Throughout the book we only know what Rosemary knows. We are lulled into a false sense of security with everyday details. Once Rosemary starts to realize that something is wrong, the book becomes impossible to put down. At no time does anything overtly supernatural or dangerous take place. Indeed, it could all be in Rosemary’s head. We know it’s not, but nothing definite in the book happens to prove otherwise until almost to the ending.

Rosemary has a passive obedient nature which could be said to characterize a woman from the early 1960’s. She defers to the experts and does what everyone tells her to do. When Dr. Sapirstein tells her to drink Minnie’s strange drink, she doesn’t question it.

There was also a cold war paranoia that was very active at the time, and Rosemary’s Baby reflects that fact that you really can’t trust your next door neighbor. He might be a commie or a Satanist. When she feels that she’s been raped by some demon, (“This is really happening,”) the day after she doesn’t trust herself and brushes it off as a nightmare.

There are certain points in the book in which you think Rosemary might have a change. One is when her friends come to their apartment for a party and she agrees to get a second opinion about the pain. The other in when the Castevets announce that they are taking a trip to Europe. Levin gives us a little relief from the tension. We kind of sigh at that point.

Rosemary catches Guy in a couple of small lies and thinks he might be having an affair. The things are subtle and don’t add up to a lot individually, but together, they let the reader know that Guy is working with the Castevets for some evil purpose, even if Rosemary has been too na├»ve to see it.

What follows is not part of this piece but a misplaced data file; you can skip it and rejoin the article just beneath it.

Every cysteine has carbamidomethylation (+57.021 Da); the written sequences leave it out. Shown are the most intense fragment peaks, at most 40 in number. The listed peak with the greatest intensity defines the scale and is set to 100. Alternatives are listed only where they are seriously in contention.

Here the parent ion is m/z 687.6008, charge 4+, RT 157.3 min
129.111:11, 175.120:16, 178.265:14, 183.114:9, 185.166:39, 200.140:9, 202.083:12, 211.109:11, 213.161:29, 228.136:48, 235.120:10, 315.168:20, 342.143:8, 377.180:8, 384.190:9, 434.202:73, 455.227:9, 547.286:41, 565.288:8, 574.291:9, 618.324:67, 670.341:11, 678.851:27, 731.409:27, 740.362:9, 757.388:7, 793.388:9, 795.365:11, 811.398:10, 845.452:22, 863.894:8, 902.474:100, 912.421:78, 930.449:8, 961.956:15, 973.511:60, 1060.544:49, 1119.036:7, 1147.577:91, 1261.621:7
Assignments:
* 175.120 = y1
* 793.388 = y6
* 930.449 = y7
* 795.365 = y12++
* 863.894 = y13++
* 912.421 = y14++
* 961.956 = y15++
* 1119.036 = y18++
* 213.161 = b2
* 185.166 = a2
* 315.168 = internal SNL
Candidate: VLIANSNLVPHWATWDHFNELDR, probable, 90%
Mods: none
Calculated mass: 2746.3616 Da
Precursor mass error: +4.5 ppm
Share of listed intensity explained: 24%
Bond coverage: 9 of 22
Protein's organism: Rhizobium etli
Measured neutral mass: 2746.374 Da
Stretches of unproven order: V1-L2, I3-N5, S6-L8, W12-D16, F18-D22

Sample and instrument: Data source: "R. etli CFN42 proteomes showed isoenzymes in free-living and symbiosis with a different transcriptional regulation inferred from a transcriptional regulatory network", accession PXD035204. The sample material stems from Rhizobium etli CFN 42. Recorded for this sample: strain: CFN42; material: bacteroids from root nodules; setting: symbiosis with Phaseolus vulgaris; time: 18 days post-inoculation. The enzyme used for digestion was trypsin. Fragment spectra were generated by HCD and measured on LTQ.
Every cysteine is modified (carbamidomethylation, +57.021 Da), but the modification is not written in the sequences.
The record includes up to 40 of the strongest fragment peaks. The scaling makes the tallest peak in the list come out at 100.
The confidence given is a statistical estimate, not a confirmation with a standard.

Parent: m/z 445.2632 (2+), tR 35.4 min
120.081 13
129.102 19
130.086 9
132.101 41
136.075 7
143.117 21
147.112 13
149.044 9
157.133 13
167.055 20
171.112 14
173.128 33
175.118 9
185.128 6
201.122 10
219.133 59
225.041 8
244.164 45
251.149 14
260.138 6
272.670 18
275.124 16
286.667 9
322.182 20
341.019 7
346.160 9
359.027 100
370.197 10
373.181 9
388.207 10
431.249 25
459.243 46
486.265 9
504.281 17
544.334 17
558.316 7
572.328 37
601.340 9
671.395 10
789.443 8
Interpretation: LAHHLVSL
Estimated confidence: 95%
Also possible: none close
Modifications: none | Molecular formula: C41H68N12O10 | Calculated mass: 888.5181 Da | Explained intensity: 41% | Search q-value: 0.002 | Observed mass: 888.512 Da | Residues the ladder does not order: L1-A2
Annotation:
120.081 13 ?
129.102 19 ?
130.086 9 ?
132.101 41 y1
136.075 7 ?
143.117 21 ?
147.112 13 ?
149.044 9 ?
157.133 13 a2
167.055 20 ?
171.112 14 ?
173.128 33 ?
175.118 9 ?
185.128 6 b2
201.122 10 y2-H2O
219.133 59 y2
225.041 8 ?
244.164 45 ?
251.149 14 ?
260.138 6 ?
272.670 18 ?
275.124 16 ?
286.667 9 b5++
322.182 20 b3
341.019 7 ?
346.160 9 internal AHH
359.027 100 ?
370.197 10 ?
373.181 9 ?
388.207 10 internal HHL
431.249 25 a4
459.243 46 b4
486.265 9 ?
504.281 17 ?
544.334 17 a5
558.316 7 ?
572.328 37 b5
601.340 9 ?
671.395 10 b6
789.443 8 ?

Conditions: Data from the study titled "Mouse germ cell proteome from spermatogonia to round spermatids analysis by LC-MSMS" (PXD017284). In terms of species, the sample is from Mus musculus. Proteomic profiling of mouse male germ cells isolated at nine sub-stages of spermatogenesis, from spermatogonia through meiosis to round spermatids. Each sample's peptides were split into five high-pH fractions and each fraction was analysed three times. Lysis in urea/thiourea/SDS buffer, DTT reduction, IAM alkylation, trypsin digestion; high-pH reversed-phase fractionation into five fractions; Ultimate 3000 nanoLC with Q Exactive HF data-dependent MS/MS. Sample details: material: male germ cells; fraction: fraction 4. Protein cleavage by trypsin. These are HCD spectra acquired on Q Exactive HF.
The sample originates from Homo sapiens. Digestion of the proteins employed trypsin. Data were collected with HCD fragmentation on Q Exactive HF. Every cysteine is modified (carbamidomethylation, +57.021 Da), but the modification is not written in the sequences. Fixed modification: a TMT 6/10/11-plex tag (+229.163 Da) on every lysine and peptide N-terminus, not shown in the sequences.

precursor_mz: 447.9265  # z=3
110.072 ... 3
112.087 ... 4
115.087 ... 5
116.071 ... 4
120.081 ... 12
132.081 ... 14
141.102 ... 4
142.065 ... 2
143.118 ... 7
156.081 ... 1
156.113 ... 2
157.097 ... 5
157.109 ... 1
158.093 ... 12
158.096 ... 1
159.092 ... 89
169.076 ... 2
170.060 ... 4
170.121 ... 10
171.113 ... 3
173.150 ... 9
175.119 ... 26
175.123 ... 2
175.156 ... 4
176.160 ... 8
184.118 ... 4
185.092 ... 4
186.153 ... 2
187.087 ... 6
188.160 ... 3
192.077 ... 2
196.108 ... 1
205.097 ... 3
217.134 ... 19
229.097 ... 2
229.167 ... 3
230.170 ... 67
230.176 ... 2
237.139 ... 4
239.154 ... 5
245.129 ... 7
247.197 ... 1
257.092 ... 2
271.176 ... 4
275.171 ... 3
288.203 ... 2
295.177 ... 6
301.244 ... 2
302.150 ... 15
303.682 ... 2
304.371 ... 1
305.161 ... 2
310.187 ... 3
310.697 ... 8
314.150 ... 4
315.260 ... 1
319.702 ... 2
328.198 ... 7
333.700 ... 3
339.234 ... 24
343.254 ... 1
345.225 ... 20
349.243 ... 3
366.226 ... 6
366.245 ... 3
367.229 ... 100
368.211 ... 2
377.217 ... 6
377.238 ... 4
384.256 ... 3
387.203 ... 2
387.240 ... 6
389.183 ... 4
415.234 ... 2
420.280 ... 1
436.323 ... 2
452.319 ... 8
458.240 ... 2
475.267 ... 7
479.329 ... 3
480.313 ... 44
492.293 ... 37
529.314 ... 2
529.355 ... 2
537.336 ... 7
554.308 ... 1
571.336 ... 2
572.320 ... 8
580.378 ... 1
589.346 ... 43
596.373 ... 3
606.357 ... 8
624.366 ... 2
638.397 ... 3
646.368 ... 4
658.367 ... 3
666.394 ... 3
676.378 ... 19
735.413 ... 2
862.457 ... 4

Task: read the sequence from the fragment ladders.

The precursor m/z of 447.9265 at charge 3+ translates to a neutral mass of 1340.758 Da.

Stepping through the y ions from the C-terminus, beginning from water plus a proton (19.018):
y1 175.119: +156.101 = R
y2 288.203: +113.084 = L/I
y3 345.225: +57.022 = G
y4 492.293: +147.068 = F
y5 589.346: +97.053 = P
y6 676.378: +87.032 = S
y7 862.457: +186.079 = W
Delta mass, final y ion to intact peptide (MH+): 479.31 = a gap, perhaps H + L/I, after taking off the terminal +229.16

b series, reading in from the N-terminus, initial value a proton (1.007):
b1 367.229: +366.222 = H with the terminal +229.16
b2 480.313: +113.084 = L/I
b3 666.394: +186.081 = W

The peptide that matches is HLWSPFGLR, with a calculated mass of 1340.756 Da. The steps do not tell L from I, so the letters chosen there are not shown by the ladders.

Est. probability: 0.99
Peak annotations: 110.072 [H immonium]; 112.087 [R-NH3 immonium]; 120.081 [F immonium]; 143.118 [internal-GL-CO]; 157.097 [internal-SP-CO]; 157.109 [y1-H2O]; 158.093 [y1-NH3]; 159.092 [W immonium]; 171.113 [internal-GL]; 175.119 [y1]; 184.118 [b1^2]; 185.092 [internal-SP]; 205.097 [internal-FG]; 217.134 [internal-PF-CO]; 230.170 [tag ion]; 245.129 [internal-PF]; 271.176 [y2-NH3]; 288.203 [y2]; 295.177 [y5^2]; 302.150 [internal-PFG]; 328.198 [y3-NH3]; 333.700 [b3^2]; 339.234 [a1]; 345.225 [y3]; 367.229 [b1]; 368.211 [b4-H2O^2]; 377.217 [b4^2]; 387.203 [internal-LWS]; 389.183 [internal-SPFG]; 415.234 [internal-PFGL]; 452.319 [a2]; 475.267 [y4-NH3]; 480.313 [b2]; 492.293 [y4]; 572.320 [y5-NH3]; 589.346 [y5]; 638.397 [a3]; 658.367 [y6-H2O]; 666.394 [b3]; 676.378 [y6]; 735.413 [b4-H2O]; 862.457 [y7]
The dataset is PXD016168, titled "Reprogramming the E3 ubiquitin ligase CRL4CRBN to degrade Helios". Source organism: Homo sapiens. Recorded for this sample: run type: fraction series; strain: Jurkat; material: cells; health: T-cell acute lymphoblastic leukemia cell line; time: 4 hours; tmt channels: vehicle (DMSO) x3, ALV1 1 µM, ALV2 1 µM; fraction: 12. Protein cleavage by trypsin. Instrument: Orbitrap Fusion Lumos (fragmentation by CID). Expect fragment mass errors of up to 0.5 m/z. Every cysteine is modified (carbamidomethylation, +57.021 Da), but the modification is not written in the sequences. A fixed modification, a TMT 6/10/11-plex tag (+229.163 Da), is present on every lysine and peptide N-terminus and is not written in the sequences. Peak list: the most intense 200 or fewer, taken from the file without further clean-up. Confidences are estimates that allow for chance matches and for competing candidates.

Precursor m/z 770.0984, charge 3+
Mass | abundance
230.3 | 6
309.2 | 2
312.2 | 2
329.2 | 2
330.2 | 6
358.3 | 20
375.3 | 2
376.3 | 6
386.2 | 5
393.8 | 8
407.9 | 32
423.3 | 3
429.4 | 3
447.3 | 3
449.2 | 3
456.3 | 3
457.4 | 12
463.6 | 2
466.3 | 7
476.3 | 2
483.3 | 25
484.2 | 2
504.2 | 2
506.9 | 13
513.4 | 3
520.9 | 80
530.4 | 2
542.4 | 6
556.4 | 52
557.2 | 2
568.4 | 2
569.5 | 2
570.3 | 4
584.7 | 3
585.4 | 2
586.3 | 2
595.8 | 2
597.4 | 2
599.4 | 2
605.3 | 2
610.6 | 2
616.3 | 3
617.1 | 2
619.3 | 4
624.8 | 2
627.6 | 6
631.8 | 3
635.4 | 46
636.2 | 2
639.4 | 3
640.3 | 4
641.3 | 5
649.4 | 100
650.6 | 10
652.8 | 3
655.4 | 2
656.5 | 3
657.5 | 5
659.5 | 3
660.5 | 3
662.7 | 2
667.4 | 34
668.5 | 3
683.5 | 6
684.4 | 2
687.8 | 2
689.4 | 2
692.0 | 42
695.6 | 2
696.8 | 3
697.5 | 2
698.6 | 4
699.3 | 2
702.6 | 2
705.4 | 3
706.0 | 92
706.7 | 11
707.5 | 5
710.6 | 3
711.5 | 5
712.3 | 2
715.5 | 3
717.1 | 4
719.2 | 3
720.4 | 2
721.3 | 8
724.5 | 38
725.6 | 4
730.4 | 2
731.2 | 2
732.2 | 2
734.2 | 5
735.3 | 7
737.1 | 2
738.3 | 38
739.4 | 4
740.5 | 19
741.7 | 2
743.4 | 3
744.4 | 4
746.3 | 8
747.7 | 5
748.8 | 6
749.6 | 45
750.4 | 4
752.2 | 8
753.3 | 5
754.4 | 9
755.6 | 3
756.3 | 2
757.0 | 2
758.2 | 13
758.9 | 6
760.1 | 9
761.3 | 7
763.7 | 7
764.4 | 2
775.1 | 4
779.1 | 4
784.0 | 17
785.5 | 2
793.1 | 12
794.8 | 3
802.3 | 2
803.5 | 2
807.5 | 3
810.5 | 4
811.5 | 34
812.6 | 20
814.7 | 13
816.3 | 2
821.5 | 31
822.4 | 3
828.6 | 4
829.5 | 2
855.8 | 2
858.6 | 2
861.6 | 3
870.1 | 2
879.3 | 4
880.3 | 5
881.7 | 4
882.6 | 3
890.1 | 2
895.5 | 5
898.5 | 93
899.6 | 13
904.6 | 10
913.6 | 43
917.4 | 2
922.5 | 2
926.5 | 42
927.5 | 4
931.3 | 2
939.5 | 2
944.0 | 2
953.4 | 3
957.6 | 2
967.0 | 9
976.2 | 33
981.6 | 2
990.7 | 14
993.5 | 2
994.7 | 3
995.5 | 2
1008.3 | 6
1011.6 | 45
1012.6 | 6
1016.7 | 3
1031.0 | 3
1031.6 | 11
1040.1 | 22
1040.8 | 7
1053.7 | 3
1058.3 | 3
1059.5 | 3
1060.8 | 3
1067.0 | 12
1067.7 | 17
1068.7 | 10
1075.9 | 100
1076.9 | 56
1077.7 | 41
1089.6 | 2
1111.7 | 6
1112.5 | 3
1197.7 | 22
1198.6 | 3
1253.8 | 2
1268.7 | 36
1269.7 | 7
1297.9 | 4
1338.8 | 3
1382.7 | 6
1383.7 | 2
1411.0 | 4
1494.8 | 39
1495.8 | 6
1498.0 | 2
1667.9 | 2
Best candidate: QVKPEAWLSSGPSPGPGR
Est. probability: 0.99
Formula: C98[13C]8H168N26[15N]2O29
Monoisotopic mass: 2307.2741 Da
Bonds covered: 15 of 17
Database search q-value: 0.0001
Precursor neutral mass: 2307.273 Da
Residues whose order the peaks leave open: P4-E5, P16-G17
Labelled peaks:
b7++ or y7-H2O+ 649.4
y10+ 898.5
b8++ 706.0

After Rosemary has the baby, she at first is told that it’s dead but later goes through the fake closet to find it. After the initial shock wears off, Rosemary softens up to the idea of the baby. “Even if he was half Satan, wasn’t he half her as well?” The book ends with her baby-talking to the new infant, which is really more chilling than having her run away in terror.

Why this book works for me:

The characters are well defined and believable. Is Guy in league with the devil, or is he just kind of a jerk? At the beginning we’re not sure; later on, we know. Are the Castevets well-meaning busybodies or are they truly evil?

The viewpoint is limited to Rosemary’s perceptions. We have angst because we are literally in Rosemary’s shoes. Isn’t horror all about limited viewpoint so we don’t see the monster behind the door?